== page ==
Scientists have accidentally created an enzyme that is able to breakdown plastic, specifically polyethylene terephthalate (PET) - which takes hundreds of years to degrade in natural environments. The research was spurred on by the 2016 discovery of a bacterium that had evolved to eat plastic at a waste dump in Japan. This led scientists to decipher the structure of the enzyme, before tweaking it to see how it would evolve, which inadvertently made it up to 20% more efficient at degrading PET than its original form. Currently the enzyme is able to process plastic in a matter of days, the Guardian reports.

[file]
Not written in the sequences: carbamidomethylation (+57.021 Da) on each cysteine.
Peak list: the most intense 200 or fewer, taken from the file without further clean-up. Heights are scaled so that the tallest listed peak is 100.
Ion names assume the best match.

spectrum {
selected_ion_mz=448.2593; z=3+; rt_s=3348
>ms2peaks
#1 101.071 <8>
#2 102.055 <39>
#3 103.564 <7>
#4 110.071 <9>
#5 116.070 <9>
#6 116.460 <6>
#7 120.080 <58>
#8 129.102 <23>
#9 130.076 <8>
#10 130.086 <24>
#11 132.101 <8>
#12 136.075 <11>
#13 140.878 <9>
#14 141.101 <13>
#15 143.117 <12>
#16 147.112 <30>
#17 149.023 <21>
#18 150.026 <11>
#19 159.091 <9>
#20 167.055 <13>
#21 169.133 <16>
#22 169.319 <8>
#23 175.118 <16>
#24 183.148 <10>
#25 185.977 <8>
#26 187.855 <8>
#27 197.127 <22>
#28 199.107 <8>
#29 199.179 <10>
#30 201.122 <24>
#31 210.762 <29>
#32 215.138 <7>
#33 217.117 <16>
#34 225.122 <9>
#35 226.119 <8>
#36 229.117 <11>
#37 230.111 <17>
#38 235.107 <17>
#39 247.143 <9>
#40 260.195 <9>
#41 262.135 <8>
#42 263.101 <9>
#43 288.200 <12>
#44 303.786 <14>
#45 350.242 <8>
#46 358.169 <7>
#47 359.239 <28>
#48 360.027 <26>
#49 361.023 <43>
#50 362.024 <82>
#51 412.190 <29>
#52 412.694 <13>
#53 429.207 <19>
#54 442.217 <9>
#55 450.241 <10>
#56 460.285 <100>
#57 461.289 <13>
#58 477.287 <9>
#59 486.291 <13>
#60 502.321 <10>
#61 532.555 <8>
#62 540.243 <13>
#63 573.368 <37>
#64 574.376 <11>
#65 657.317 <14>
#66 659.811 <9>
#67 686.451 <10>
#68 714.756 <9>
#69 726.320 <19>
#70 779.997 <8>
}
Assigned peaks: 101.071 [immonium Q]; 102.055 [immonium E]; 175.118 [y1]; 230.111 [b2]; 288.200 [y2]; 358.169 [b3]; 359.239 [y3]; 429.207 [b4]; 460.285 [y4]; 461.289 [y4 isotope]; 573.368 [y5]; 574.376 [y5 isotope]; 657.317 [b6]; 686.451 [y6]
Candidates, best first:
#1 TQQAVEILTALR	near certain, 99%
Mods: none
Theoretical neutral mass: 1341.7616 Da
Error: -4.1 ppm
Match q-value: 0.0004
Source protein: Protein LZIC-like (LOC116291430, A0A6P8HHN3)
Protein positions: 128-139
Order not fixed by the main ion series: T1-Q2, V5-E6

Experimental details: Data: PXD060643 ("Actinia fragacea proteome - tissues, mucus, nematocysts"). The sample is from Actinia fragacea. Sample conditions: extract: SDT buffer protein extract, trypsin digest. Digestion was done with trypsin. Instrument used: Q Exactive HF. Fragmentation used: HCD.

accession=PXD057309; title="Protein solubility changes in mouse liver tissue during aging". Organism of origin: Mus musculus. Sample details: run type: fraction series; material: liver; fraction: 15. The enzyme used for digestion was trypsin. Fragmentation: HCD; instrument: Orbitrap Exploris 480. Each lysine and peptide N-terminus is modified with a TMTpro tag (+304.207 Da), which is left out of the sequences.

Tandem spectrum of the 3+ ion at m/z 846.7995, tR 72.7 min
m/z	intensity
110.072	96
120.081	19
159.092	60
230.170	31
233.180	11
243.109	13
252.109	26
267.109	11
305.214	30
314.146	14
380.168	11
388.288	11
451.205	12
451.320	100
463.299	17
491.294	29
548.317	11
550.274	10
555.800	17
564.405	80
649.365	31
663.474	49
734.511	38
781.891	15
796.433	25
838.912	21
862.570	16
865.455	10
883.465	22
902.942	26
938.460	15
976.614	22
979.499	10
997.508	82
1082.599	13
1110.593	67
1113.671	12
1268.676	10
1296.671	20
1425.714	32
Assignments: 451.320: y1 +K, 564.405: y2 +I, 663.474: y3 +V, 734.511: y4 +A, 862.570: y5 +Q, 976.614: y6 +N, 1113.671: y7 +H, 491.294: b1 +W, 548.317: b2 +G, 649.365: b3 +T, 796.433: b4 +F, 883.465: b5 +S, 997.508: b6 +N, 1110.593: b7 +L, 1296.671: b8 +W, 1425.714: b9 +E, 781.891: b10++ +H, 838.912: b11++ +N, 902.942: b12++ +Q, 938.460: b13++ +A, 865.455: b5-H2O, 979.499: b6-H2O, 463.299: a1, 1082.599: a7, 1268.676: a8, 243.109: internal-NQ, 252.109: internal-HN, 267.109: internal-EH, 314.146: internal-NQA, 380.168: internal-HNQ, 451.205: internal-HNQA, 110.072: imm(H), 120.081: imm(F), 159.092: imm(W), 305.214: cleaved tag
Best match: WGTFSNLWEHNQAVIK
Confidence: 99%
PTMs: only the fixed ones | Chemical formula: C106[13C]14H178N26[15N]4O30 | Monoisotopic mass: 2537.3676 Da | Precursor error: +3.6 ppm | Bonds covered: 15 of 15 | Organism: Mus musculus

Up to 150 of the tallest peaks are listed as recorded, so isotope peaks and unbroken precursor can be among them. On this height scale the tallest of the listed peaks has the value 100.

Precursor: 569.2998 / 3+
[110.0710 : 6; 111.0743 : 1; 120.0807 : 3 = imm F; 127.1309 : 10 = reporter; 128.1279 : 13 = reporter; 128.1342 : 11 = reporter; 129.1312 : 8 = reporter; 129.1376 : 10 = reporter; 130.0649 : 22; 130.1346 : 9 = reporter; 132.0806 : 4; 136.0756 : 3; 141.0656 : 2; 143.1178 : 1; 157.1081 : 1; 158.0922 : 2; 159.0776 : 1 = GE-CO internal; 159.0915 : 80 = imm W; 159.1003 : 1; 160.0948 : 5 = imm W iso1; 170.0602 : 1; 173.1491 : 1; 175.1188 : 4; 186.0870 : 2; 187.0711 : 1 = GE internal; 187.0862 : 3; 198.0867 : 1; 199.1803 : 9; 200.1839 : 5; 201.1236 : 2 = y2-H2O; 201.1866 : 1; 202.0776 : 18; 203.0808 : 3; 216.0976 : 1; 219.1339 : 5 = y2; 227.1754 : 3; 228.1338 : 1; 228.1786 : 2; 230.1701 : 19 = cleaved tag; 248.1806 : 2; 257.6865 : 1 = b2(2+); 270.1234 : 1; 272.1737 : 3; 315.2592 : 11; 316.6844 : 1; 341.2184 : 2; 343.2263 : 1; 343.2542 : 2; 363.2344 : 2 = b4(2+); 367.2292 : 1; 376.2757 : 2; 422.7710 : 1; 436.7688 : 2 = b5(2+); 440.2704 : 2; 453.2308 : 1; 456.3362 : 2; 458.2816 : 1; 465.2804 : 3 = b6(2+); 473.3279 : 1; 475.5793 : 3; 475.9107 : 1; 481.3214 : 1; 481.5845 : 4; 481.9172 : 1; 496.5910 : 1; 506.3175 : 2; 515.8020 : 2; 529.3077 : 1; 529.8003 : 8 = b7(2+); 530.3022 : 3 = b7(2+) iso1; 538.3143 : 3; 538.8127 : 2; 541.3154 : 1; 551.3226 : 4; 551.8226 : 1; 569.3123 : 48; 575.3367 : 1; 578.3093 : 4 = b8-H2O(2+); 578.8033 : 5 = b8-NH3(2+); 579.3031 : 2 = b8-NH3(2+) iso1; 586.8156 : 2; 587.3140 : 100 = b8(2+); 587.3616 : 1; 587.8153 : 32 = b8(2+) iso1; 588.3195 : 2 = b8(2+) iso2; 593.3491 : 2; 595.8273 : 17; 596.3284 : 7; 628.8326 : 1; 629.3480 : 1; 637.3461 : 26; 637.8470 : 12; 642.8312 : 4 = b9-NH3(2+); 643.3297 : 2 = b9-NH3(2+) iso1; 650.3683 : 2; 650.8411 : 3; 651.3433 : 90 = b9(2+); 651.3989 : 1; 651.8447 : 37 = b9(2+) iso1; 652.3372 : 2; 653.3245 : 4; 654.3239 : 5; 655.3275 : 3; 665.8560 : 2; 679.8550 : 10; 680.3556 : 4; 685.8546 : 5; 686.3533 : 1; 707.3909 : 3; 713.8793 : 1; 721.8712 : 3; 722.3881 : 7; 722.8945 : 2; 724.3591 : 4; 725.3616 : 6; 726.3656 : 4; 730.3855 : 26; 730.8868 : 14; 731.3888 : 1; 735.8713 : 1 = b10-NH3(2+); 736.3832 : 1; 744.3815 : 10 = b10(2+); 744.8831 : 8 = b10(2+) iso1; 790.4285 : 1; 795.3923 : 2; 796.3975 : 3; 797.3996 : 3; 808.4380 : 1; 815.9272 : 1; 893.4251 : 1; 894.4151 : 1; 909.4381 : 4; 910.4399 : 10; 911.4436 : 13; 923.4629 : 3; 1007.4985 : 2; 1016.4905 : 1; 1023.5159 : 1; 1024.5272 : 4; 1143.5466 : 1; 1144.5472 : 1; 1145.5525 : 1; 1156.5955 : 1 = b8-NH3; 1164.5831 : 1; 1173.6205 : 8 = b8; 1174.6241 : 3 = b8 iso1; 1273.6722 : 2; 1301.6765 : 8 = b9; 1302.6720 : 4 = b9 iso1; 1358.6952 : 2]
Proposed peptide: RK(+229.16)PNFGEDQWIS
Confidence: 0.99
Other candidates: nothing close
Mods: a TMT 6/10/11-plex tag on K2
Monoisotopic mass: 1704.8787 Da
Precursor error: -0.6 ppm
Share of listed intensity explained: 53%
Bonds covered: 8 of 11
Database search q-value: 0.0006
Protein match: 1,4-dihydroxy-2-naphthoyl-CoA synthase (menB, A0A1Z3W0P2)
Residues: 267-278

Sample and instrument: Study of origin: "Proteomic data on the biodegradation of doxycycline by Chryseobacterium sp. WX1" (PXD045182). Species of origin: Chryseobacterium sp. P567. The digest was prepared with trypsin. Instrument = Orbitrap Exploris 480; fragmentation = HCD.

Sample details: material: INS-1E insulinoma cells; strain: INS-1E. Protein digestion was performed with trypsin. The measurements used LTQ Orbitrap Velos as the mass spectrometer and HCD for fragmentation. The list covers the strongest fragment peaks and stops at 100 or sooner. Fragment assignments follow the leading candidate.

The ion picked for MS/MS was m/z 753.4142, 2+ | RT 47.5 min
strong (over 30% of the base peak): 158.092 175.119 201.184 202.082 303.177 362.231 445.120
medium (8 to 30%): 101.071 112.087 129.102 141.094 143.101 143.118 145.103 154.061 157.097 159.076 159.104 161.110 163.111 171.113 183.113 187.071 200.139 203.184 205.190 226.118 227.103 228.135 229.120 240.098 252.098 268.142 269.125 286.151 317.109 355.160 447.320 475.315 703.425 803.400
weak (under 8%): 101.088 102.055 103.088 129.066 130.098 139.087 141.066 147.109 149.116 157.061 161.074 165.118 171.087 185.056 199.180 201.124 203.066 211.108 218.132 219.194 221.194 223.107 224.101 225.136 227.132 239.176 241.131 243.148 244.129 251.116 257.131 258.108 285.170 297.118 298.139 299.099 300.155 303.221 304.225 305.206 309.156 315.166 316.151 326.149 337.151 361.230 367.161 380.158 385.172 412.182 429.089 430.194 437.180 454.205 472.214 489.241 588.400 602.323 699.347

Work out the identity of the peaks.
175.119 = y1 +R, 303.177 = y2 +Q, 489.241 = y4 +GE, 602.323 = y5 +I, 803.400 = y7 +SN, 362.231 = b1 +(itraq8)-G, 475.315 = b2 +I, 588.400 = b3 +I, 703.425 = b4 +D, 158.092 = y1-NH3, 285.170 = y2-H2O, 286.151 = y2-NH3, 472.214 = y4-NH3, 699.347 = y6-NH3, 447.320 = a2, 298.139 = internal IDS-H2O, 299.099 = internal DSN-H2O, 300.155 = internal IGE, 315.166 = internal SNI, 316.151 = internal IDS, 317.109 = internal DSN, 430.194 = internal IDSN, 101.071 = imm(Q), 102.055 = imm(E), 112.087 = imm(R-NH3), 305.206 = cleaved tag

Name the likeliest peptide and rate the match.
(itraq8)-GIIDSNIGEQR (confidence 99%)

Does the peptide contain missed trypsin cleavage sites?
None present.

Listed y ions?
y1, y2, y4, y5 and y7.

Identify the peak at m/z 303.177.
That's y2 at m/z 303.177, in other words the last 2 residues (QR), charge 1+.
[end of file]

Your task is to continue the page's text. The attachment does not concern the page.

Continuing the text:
With PET taking centuries to degrade naturally, the discovery of this enzyme has proved promising in the fight against plastic. Prof John McGeehan, who led the research, told The Guardian, “What we are hoping to do is use this enzyme to turn this plastic back into its original components, so we can literally recycle it back to plastic.” This would mean, in theory, there would no longer be a need to dig up oil to make products like plastic bottles.
One important question - raised to the Guardian by Prof Adisa Azapagic at the University of Manchester - is what is released during the breakdown of the plastics, including potential GHGs. A full life cycle assessment will be required to determine this.
Such an enzyme will only be part of the answer to our plastic problems, and should not distract from efforts to reduce plastic consumption, and recycle the plastic we have.